Astral Slide ($0.49)
This deck already plays Astral Drift, so why stop there? Sleeve up the original flavor and get ready to send opposing creatures to the shadow realm, save creatures from removal or wraths, or rebuy on ETB effects. Gavi’s discount on cycling makes it easy to use Astral Slide to keep Gavi from dying repeatedly.
Alhammarret’s Archive ($10.99)
Have I gone off the deep end? This is a budget article, right? Well, I had some wiggle room in the budget, as it happens, and this cards is absolutely phenomenal in a cycling deck. It makes cycling a 2-for-1, justifying its mana cost very quickly. This deck isn’t really about gaining life, but that’s not important. Alhammarret’s Archive is an easy card to play in other decks as well, making it a worthwhile buy no matter what.
Fellwar Stone ($3.49)
I replaced Bonder’s Ornament with one of the classic Commander mana rocks that does a great job in the early game. It’s no Arcane Signet, sure, but that’s already in the deck.
Spend-wise, we’re now up to $29.83, so we still have about $20 left. I like to make sure to save about that much for the manabase when I can, as I think that’s one of the best ways to really improve a deck. Let’s see which lands are on the chopping block.
I’m cutting four basics, but don’t worry, there are still eleven left. The mana base is full of cycling lands – there are eleven in the original list – so I wanted to increase dual land density, and cutting down on basics seemed the most sensible way to do that. (Truth be told, one of the cycling lands is a dual land already, but still.) Hostile Desert is not a high-end creature land, but I appreciate its inclusion in this deck list nonetheless as a way to leverage those cycling lands further. I just don’t think we’ll have mana to spend on it often. Temple of the False God is a card I don’t really play anymore, as it is absolutely disastrous in opening hands and early draws, and Skycloud Expanse’s dependence on other lands means it has no place in a deck with many cards that cycle for just one mana.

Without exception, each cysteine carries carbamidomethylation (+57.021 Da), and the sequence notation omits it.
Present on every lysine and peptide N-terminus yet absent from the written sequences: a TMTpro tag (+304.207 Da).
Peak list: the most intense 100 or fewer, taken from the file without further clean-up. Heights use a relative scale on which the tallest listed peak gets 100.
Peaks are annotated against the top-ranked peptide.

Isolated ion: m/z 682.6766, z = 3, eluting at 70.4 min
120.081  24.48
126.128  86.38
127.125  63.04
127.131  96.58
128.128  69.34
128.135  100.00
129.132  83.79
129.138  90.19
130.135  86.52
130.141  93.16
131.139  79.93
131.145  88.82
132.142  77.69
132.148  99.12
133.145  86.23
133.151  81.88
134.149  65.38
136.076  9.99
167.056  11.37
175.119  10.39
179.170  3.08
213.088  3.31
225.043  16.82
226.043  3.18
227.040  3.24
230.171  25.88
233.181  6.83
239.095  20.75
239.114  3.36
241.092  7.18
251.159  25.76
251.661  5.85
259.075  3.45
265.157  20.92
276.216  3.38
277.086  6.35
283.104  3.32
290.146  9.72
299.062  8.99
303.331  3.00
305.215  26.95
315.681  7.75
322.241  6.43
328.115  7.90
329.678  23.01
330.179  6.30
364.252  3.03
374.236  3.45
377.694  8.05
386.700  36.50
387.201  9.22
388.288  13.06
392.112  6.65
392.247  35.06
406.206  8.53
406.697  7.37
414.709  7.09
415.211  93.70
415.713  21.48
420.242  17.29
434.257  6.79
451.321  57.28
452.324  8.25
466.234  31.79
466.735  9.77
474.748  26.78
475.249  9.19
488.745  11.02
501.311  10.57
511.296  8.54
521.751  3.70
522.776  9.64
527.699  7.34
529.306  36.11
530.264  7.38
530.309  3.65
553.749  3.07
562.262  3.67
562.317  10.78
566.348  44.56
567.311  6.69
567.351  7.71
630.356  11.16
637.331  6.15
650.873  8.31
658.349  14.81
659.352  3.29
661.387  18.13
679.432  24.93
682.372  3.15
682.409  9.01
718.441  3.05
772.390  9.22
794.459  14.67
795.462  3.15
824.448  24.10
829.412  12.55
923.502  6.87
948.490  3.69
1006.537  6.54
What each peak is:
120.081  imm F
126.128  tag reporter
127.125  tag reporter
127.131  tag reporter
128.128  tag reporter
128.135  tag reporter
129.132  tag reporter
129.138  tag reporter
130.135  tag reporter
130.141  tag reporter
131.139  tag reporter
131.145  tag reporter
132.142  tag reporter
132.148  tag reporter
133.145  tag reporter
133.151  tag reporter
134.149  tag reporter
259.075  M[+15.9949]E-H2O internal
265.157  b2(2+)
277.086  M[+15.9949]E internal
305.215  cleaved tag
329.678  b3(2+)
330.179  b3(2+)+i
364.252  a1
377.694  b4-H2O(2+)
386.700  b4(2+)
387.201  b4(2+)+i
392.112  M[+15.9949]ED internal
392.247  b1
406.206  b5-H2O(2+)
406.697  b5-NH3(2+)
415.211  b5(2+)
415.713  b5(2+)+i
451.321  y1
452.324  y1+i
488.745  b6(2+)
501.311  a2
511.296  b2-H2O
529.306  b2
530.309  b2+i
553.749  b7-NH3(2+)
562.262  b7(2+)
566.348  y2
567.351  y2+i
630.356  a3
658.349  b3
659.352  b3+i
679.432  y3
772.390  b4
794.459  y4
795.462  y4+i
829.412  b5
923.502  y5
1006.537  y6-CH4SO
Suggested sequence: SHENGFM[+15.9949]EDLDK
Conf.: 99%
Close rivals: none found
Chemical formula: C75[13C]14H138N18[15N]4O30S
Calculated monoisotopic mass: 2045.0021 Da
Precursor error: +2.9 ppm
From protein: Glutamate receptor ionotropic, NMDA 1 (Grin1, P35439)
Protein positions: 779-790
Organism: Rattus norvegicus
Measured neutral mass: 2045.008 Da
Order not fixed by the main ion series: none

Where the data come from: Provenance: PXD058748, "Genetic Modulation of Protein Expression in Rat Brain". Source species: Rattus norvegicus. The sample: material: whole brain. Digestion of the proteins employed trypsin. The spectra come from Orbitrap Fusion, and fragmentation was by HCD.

Let’s talk replacements – no, not the band.
Blasted Landscape ($0.99)
It’s a cycling land that wasn’t already in the deck. Nothing too complicated here – I just wanted to up the cycling count.
Desolate Lighthouse ($0.75)
Not everything has cycling. Desolate Lighthouse solves that in a roundabout way by providing some extra looting when mana is available.
Another set of duals that you’ll want in your arsenal for the rest of your life – might as well spend on them now.
I couldn’t fit all three Temples in this list, but if you end up with a Temple of Epiphany, slot it in here as well. Temples are great at smoothing out draws, especially in the early game – Scry 1 is more impactful than you might think, even in a 99-card library.
In total, I’ve now spent $49.53, leaving a solid 47 cents for you to deposit in your Animal Crossing savings account before you time travel to buy turnips in the year 2820 with the compound interest. That means we’ve successfully completed the upgrade! Hopefully this inspires you to try out fun stuff with your Commander 2020 decks, and don’t forget – there are four more precons to go, so I’ll be continuing this series! I’ll leave you with the final decklist – see you next time.